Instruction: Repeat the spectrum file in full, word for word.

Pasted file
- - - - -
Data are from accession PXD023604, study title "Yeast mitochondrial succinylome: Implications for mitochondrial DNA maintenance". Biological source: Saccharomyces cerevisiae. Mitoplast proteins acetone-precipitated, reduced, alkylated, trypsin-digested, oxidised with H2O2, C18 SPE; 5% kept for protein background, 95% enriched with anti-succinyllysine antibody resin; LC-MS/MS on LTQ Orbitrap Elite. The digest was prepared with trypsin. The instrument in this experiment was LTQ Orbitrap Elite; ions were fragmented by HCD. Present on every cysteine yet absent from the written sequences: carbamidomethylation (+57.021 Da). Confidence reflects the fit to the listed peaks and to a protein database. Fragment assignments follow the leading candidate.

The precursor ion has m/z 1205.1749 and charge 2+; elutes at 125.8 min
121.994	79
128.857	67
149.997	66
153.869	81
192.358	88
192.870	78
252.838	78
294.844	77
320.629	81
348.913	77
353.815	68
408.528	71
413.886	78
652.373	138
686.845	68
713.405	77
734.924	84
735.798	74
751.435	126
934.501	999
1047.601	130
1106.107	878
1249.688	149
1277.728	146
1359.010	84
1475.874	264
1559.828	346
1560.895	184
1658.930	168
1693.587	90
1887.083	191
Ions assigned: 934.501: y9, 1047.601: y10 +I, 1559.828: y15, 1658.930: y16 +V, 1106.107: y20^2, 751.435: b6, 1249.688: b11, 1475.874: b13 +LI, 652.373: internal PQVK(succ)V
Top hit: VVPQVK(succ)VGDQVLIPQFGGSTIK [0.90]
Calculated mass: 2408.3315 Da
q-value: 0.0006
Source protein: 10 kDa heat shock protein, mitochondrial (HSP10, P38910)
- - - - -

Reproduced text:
Data are from accession PXD023604, study title "Yeast mitochondrial succinylome: Implications for mitochondrial DNA maintenance". Biological source: Saccharomyces cerevisiae. Mitoplast proteins acetone-precipitated, reduced, alkylated, trypsin-digested, oxidised with H2O2, C18 SPE; 5% kept for protein background, 95% enriched with anti-succinyllysine antibody resin; LC-MS/MS on LTQ Orbitrap Elite. The digest was prepared with trypsin. The instrument in this experiment was LTQ Orbitrap Elite; ions were fragmented by HCD. Present on every cysteine yet absent from the written sequences: carbamidomethylation (+57.021 Da). Confidence reflects the fit to the listed peaks and to a protein database. Fragment assignments follow the leading candidate.

The precursor ion has m/z 1205.1749 and charge 2+; elutes at 125.8 min
121.994	79
128.857	67
149.997	66
153.869	81
192.358	88
192.870	78
252.838	78
294.844	77
320.629	81
348.913	77
353.815	68
408.528	71
413.886	78
652.373	138
686.845	68
713.405	77
734.924	84
735.798	74
751.435	126
934.501	999
1047.601	130
1106.107	878
1249.688	149
1277.728	146
1359.010	84
1475.874	264
1559.828	346
1560.895	184
1658.930	168
1693.587	90
1887.083	191
Ions assigned: 934.501: y9, 1047.601: y10 +I, 1559.828: y15, 1658.930: y16 +V, 1106.107: y20^2, 751.435: b6, 1249.688: b11, 1475.874: b13 +LI, 652.373: internal PQVK(succ)V
Top hit: VVPQVK(succ)VGDQVLIPQFGGSTIK [0.90]
Calculated mass: 2408.3315 Da
q-value: 0.0006
Source protein: 10 kDa heat shock protein, mitochondrial (HSP10, P38910)